Reading Tramways Company
Photographs depicting staff of the Reading Tramways Company are surprisingly common, so it is possible to describe with some degree of accuracy, the attire that was worn over the course of the company's 22-year existence. Photos from the early days of operation show staff wearing informal but smart attire (jackets, shirts and ties), along with the fashionable headgear of the day: flat caps, bowler hats, and even top hats. This was very much the 'norm' for late Victorian horse tramways, with only a few operators choosing to issue uniforms.
Around the turn of the century, the company may possibly have issued its tramwaymen with uniforms, though dating difficulties preclude stating this with any certainty. Although several photos exist that show uniformed staff with horsecars bearing the tramway company's device (this contained the vehicle number), a note of caution should be sounded as it undoubtedly took the corporation some considerable time to repaint the entire fleet following their takeover. In fact, photos exist which show staff in identical uniforms, both with company-liveried and corporation-liveried horsecars. As precise dates for these photos are not available, it is currently impossible to say whether these uniforms were issued by the company - late in its existence - and subsequently used following the corporation take-over, or whether they were issued by the corporation.
The uniforms comprised single-breasted jackets (odd photos show double-breasted jackets) with lapels, the upper part of which carried some sort of embroidered insignia, though this cannot unfortunately be made out. Headgear was a squat, kepi-style cap, which certainly bore a large oval-shaped badge - possibly cloth - the precise form of which remains unclear.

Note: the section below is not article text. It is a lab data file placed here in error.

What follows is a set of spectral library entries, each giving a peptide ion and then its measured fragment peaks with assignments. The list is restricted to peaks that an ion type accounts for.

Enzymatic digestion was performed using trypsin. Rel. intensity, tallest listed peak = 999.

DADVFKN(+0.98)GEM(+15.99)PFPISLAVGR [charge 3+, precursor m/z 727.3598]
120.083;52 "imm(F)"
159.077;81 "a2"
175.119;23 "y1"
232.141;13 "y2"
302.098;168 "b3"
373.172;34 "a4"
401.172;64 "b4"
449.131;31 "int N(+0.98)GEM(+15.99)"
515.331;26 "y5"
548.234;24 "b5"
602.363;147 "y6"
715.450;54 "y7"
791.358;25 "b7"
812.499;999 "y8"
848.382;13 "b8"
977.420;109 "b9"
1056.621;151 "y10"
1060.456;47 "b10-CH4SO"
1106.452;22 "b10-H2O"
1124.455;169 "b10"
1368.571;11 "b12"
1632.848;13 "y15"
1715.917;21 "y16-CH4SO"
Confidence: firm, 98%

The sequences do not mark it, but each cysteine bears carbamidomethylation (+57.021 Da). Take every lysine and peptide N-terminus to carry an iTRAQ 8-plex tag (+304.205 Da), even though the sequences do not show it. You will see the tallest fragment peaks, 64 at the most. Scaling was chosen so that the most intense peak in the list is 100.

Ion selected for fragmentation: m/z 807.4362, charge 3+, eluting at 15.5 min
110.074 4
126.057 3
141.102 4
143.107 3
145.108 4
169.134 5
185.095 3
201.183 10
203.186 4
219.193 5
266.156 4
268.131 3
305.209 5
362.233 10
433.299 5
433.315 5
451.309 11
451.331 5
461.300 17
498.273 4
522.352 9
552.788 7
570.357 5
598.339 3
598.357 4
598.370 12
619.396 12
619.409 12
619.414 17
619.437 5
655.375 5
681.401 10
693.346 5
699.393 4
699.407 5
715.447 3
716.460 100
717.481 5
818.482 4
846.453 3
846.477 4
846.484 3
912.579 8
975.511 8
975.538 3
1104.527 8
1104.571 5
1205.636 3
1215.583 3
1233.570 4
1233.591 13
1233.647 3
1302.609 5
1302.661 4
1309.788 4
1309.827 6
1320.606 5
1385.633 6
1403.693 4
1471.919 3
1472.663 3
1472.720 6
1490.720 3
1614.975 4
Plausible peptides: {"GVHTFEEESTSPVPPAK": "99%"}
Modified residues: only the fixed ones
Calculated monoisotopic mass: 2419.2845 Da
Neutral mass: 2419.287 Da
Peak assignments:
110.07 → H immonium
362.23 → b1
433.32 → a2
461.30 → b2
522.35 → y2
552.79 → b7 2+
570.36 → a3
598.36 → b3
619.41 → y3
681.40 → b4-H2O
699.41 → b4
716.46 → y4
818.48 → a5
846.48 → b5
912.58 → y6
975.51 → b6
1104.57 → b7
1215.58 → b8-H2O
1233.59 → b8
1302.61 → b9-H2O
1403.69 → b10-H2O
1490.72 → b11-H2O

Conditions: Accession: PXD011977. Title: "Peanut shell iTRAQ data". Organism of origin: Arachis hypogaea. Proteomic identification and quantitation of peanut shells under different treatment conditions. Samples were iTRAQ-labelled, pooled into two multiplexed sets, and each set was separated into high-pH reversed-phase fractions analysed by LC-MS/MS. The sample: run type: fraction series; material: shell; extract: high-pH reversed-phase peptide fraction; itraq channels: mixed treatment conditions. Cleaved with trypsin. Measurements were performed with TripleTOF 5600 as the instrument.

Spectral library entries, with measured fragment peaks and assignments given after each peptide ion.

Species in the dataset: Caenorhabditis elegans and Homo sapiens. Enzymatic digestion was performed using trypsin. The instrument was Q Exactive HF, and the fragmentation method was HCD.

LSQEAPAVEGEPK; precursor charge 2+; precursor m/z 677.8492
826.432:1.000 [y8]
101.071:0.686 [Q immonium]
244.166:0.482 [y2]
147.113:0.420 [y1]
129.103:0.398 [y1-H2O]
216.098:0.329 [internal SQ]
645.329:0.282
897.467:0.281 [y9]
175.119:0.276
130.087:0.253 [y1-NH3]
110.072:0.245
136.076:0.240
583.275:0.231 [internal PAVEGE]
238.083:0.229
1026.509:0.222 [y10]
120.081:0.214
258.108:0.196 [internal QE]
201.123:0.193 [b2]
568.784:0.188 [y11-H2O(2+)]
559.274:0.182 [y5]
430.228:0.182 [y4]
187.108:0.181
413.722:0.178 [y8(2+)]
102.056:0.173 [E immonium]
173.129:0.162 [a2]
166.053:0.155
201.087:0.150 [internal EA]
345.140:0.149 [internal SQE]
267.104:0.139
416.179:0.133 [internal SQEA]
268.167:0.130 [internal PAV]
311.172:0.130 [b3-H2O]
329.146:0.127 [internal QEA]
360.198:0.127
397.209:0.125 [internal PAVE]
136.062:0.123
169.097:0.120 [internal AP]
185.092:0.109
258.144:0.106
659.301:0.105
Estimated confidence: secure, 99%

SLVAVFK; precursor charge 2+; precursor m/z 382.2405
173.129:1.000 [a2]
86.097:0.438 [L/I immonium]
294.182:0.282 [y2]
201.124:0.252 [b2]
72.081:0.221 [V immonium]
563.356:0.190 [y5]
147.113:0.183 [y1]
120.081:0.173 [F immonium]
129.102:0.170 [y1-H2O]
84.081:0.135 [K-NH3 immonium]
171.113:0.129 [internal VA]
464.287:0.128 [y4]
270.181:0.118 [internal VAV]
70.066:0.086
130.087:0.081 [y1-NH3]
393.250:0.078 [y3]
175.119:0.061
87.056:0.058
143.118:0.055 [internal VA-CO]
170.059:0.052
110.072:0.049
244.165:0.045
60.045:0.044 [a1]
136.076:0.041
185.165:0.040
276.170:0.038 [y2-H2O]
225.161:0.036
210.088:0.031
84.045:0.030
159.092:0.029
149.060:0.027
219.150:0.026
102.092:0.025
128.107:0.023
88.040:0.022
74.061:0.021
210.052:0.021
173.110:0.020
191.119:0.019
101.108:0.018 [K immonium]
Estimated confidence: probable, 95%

In later years, drivers wore a large oval licence consisting of white letters (and numerals) on a dark background, almost certainly enamel.
Reading Tramways Company Horsecar No 4, photographed in the vicinity of the Barracks - photo undated, but probably taken in the 1880s, given that this tram was replaced by a new double-deck vehicle in 1890. Both driver and conductor are wearing informal but robust attire, and neither has a municipal licence. Photo courtesy of the Tramways and Light Railway Society, with particular thanks to David Voice.
Driver and conductor pose for the camera with Horsecar No 6 in Oxford Rd in 1893. Both men are smartly but informally attired. Photo courtesy of the Tramways and Light Railway Society, with particular thanks to David Voice.
Two very young crewmen pose with Horsecar No 5 - photo undated, but probably taken around the time of the corporation take-over. Although the horsecar clearly bears the device of the Tramway Company, this does not necessarily mean that the photo pre-dates the corporation take-over. Both men are wearing squat, kepi-style caps, whilst the driver sports a large oval licence comprising white letters (and a numeral) on a dark background. The driver's jacket also appears to have some kind of embroidered badge on the upper lapels. Photo courtesy of the Tramways and Light Railway Society, with particular thanks to David Voice.